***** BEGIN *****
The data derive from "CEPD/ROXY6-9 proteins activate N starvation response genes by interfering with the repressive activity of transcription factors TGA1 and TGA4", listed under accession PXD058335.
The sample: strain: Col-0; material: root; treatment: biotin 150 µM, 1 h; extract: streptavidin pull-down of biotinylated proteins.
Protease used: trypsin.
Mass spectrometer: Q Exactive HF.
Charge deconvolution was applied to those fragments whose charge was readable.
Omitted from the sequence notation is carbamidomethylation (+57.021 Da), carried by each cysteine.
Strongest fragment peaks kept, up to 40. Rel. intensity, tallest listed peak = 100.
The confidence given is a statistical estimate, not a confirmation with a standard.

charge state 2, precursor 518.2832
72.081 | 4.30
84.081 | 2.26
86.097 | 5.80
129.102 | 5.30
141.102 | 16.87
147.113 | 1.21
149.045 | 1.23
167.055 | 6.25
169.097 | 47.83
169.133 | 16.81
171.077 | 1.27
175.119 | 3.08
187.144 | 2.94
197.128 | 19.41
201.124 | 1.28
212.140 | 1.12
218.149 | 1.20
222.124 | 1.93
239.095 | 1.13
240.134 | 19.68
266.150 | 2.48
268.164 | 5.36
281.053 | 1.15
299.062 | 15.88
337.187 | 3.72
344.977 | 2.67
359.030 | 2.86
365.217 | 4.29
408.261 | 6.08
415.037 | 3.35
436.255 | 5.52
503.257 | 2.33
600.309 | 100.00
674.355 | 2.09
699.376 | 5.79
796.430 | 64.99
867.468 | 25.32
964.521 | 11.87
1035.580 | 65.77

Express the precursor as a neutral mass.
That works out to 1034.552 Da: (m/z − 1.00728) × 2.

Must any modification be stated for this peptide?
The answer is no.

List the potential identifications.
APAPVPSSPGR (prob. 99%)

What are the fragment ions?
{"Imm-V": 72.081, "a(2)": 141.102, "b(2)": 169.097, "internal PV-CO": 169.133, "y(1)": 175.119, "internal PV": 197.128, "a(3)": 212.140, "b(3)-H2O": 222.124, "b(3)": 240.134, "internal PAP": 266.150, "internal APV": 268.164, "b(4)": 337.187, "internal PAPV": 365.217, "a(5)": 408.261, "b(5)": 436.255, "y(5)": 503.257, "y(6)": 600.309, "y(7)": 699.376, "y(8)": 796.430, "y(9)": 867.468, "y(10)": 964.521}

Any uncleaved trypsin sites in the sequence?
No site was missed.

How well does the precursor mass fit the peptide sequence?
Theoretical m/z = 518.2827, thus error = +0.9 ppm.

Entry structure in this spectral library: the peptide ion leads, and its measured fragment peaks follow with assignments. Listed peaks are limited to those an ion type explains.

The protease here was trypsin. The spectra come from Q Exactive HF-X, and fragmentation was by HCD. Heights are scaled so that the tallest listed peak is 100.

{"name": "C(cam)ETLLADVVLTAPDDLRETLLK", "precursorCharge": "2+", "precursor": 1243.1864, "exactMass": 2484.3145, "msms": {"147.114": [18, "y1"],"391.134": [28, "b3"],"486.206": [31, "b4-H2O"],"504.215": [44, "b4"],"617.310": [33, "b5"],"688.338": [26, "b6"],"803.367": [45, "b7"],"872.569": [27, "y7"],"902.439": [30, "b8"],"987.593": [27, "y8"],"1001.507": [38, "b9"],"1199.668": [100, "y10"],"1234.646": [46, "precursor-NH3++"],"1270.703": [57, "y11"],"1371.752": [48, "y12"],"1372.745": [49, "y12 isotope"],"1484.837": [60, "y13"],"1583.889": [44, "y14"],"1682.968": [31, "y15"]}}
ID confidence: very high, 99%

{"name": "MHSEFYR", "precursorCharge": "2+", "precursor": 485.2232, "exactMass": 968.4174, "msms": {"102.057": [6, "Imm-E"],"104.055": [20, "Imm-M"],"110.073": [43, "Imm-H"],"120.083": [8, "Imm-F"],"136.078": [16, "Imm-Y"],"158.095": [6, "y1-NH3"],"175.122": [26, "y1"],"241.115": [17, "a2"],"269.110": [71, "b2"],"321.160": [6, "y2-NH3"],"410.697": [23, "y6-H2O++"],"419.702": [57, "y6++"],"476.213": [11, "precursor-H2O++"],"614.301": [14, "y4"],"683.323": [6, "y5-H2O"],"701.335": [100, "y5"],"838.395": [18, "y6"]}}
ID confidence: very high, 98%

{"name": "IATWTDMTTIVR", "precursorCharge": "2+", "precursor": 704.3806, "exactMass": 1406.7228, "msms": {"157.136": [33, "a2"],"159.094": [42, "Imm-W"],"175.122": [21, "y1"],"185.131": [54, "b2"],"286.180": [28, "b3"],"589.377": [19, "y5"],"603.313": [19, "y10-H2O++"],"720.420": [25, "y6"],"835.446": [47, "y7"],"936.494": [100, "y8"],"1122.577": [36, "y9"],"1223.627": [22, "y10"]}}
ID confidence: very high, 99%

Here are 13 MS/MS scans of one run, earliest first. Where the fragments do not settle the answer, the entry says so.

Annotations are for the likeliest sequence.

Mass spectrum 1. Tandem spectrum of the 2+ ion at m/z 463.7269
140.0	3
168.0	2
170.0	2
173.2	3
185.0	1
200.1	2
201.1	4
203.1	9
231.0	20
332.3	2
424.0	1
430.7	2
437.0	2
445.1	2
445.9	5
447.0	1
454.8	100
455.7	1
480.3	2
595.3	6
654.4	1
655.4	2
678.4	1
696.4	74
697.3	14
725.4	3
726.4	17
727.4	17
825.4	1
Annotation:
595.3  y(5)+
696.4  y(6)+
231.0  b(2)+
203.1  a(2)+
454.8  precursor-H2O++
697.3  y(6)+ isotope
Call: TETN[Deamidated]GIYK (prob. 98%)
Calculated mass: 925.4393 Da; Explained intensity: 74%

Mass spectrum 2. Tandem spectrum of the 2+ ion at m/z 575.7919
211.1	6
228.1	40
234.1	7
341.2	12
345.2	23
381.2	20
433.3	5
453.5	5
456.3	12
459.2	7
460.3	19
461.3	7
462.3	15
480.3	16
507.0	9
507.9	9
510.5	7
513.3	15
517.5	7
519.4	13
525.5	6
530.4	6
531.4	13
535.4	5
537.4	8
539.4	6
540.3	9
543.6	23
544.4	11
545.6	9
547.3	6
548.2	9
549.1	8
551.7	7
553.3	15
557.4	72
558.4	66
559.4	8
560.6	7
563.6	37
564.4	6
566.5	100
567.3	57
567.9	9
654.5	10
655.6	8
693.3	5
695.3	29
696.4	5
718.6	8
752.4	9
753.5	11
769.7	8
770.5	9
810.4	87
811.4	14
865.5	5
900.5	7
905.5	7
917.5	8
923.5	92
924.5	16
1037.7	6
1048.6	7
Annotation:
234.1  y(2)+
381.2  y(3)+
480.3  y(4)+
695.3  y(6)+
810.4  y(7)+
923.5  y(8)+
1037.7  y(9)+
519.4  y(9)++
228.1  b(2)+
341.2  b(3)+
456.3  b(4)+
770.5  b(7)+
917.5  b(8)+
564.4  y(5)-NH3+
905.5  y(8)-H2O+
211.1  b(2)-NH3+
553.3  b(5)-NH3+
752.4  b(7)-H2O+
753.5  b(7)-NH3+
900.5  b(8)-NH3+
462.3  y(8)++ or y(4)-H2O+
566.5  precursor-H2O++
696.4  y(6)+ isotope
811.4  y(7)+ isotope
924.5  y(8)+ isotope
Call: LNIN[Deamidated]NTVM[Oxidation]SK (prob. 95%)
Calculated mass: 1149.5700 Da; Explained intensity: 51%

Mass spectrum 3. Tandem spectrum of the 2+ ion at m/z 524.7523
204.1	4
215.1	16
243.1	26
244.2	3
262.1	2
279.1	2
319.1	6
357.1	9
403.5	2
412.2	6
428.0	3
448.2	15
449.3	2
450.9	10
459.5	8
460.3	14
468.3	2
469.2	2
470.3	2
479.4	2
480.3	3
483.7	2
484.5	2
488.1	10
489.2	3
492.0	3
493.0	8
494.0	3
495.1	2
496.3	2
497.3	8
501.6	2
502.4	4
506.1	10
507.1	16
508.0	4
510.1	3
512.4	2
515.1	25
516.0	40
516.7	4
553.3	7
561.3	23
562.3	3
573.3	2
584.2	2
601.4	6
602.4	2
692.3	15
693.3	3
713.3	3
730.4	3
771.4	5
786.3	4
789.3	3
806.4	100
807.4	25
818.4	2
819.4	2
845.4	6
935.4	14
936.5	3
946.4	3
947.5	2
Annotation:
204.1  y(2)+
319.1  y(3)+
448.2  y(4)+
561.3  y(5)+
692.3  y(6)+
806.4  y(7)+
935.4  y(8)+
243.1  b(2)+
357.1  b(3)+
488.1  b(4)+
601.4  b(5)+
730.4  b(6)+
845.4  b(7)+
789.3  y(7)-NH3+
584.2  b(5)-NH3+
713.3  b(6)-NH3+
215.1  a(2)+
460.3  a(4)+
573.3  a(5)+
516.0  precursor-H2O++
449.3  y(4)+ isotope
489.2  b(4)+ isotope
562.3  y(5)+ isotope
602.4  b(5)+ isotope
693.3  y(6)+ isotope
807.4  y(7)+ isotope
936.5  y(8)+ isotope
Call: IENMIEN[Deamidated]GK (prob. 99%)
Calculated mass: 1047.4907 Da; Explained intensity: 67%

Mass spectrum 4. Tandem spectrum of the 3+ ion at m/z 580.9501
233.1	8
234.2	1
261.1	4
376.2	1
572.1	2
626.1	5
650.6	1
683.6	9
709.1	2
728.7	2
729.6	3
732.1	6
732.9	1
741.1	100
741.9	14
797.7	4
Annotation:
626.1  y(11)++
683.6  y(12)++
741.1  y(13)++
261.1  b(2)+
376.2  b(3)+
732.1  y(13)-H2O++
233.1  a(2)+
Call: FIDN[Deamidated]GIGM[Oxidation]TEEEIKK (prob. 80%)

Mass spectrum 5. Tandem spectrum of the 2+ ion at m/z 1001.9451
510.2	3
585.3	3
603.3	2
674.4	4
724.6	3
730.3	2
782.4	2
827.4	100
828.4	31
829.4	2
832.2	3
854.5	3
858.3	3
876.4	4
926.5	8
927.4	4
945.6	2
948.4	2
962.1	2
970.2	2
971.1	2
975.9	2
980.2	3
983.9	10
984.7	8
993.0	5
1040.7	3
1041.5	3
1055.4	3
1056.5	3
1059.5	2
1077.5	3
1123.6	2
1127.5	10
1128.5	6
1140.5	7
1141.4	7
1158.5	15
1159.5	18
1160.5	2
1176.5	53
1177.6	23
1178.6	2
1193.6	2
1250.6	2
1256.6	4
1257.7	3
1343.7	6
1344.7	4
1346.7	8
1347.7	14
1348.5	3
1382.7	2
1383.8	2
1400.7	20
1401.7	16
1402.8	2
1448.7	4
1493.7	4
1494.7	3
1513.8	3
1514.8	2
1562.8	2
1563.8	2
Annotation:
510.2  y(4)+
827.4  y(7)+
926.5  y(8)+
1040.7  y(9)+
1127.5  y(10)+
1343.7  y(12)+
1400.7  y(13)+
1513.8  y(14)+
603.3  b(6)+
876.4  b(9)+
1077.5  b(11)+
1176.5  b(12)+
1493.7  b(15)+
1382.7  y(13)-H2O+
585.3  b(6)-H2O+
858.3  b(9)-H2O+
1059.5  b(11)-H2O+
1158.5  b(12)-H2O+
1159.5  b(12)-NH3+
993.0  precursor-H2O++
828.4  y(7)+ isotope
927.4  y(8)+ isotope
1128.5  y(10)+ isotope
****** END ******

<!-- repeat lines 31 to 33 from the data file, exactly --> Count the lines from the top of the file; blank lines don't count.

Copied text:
268.164 | 5.36
281.053 | 1.15
299.062 | 15.88